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dc.contributor.authorChickinell, Rockne J.en_US
dc.date.accessioned2013-02-12T21:58:40Z
dc.date.available2013-02-12T21:58:40Z
dc.date.issued1973en_US
dc.identifier.citation6 Creighton L. Rev. 425 (1972-1973)en_US
dc.identifier.urihttp://hdl.handle.net/10504/38743
dc.description.abstractFIRST PARAGRAPH(S)|The right of an accused to a trial free from prejudicial influences, combined with the right of the press to relate facts concerning a criminal proceeding, creates judicial dilemmas which are once again highlighted in the case of State v. Bigley. This problem is not a particularly novel one, but due to the increasing protection of the criminal defendant's rights heralded by the Supreme Court decisions of the mid-1960's, and the predominant position media and news communications enjoy in informing the American society, the attention of lawyers and laymen alike focuses on cases like Bigley. Indeed the issues raised in Bigley, concerning fair trial and free press, have received increased recognition over the past decade. For instance, these issues were brought up in nearly one hundred reported decisions in a period extending from January 1963 to March 1965. The frequency with which such problems arise, coupled with the magnitude of potential harm to a criminal defendant, create a serious question that requires sound, innovative judicial decision...en_US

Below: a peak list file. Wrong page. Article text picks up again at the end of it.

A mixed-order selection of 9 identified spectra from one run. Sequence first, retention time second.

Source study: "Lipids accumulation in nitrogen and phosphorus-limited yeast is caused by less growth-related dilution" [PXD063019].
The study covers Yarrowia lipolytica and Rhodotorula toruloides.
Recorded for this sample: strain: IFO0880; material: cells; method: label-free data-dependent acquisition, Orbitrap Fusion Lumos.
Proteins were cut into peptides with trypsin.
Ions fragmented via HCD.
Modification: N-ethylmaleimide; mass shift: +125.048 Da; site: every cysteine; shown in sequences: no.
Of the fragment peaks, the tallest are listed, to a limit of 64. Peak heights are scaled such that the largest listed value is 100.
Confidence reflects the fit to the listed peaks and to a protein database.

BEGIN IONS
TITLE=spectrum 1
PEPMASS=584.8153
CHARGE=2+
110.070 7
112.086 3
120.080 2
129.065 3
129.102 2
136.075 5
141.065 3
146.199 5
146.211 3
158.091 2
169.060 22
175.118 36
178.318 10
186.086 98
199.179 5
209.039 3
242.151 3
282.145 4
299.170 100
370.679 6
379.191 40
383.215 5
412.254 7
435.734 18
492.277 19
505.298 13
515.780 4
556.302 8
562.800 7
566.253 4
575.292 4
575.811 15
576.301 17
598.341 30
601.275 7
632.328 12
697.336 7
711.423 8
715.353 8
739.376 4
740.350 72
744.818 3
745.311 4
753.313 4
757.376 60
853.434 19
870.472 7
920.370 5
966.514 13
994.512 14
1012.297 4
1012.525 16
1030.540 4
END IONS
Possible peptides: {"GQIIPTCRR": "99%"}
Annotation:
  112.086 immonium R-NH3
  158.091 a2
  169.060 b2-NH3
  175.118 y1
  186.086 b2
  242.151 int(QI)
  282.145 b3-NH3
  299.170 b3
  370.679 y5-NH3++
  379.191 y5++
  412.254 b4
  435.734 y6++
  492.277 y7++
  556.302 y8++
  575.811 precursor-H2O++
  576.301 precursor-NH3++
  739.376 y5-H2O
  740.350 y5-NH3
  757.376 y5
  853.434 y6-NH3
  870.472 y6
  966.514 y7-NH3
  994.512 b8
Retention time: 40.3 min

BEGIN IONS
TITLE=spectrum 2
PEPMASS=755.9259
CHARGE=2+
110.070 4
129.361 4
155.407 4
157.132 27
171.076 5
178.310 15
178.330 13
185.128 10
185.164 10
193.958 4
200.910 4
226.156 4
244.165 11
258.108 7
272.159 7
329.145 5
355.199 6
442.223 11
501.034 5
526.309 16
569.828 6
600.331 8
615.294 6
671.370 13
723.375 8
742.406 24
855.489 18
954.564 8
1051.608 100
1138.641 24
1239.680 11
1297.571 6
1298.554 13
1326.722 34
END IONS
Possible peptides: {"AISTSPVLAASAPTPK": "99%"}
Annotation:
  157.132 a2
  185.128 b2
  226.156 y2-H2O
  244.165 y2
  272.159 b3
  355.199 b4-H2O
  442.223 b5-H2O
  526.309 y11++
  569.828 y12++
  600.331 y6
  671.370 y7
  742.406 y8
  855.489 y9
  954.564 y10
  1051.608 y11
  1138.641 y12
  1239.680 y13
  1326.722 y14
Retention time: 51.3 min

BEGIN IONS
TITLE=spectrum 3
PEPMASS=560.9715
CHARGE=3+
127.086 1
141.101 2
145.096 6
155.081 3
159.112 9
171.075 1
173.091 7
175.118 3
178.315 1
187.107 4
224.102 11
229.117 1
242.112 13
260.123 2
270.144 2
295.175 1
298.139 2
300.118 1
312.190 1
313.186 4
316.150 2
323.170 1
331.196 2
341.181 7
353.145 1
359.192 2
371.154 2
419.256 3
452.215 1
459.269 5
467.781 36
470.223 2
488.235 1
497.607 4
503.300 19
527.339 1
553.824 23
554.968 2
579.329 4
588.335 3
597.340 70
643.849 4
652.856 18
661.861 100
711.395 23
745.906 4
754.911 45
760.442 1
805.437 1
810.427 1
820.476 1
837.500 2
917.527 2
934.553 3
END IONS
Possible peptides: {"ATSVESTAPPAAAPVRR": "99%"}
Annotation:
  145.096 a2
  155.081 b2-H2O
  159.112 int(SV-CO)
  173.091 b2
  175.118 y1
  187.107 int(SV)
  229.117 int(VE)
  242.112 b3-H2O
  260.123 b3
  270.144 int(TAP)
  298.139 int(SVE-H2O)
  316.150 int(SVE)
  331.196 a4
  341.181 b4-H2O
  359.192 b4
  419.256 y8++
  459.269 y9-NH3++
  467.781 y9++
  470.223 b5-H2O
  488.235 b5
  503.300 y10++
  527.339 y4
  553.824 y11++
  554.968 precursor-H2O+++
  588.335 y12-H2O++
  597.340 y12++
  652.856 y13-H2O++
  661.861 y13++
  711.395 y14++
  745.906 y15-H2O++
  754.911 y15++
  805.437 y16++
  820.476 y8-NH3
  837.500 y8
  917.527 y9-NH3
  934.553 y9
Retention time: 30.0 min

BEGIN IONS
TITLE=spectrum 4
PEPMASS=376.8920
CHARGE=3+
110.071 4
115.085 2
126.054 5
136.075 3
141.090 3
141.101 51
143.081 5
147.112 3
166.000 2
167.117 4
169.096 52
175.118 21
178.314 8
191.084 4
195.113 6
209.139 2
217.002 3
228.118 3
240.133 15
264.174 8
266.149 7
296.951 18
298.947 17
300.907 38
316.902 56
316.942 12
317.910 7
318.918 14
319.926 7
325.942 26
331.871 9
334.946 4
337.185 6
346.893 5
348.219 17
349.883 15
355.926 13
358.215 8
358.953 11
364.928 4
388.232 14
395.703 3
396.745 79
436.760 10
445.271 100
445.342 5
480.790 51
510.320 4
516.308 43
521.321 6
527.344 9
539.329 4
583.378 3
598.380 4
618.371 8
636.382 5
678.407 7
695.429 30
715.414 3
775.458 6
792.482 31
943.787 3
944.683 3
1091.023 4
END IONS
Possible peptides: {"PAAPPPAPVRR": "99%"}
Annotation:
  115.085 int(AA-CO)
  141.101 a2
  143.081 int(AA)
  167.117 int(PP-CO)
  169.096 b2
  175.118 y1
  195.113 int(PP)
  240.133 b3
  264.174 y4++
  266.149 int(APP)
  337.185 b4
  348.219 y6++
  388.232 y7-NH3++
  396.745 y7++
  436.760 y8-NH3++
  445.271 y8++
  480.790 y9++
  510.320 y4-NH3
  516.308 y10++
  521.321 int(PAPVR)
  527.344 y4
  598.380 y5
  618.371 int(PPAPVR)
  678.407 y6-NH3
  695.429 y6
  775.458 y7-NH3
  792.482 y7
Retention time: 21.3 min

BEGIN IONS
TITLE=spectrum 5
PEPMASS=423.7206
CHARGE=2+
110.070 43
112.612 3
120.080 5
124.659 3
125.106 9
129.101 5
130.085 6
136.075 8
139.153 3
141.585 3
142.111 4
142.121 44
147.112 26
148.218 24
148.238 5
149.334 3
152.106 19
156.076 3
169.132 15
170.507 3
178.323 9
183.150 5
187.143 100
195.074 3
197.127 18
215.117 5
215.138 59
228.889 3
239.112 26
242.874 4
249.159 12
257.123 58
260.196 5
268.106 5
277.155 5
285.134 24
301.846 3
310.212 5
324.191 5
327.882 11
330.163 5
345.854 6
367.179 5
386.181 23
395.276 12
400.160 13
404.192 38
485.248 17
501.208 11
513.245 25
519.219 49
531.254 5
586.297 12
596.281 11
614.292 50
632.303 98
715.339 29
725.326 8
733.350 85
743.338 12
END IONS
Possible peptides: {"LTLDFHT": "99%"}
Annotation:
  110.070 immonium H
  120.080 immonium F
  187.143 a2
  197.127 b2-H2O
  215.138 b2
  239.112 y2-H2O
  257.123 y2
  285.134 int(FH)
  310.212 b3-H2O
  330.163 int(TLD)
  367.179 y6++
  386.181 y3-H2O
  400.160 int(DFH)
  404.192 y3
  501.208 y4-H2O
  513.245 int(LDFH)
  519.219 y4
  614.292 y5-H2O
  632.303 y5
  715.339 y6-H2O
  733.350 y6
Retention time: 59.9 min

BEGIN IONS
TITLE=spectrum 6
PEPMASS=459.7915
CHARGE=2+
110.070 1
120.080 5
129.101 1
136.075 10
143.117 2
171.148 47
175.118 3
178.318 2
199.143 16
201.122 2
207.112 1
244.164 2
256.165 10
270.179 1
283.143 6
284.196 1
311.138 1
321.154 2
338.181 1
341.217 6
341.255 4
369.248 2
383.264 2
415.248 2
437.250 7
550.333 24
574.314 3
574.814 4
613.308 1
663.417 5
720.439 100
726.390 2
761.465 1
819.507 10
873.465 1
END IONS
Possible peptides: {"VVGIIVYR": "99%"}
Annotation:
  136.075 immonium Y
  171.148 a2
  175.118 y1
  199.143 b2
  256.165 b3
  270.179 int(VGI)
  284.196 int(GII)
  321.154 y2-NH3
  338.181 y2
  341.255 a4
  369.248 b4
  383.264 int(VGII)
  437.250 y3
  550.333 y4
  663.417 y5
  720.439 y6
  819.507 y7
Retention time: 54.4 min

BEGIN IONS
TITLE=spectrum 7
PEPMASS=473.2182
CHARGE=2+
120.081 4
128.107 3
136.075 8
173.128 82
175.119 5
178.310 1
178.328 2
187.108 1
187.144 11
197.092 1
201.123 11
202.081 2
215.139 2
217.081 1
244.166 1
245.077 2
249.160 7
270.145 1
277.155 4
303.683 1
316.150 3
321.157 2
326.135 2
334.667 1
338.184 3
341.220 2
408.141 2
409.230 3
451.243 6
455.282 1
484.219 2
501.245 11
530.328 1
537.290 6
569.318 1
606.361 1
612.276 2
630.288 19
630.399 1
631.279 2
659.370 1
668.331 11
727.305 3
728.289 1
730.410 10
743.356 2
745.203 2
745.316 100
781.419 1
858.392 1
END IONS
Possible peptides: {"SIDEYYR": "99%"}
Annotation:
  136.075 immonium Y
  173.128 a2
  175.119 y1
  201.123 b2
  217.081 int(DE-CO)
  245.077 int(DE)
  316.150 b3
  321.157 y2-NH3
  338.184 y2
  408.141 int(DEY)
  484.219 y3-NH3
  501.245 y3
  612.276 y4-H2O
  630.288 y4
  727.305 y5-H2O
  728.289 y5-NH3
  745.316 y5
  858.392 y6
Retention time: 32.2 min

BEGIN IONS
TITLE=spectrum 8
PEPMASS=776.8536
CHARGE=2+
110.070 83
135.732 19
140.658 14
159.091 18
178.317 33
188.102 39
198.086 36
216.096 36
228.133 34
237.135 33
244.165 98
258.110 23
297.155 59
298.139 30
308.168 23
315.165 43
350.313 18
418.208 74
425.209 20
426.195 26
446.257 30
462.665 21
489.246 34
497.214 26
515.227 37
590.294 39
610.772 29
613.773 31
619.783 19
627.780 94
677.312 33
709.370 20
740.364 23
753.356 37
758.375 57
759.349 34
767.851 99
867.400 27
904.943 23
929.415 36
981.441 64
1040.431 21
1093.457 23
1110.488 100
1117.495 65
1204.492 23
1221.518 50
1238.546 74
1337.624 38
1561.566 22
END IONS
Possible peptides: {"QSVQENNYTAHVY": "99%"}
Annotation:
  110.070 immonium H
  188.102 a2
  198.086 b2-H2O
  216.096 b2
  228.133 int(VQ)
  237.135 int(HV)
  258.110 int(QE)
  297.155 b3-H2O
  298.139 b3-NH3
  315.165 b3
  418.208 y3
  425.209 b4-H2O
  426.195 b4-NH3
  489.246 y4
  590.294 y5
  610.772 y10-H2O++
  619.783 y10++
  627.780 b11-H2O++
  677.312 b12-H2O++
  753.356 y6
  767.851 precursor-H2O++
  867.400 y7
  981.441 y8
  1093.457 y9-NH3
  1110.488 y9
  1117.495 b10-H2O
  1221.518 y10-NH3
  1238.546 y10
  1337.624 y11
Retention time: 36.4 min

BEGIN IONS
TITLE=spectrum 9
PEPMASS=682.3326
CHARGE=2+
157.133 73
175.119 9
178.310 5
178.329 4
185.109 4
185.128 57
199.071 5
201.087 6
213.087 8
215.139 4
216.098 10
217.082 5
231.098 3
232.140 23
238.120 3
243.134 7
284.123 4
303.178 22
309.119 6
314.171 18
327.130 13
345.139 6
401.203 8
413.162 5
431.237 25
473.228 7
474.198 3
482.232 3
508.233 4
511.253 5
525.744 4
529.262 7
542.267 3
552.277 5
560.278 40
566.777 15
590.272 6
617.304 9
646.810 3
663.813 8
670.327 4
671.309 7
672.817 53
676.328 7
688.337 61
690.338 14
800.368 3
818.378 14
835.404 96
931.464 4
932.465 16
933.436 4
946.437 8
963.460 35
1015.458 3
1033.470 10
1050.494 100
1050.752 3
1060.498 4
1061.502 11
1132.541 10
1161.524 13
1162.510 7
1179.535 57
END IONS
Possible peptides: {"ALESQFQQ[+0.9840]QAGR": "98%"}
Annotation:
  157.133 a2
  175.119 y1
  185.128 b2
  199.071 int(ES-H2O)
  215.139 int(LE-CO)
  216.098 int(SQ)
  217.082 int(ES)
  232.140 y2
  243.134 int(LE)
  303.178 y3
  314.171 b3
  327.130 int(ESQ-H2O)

dc.publisherCreighton University School of Lawen_US
dc.titleCriminal Law - Polling the Jury - No Denial of Fair Trial When Trial Court Refuses to Question Jury or Newspaper Article Concerning Guilty Plea - State v. Bigley, 202 N.W.2d 56 (Iowa 1972)en_US
dc.typeJournal Articleen_US
dc.rights.holderCreighton Universityen_US
dc.description.volume6en_US
dc.publisher.locationOmaha, Nebraskaen_US
dc.title.workCreighton Law Reviewen_US
dc.description.note1972-1973en_US
dc.description.pages425en_US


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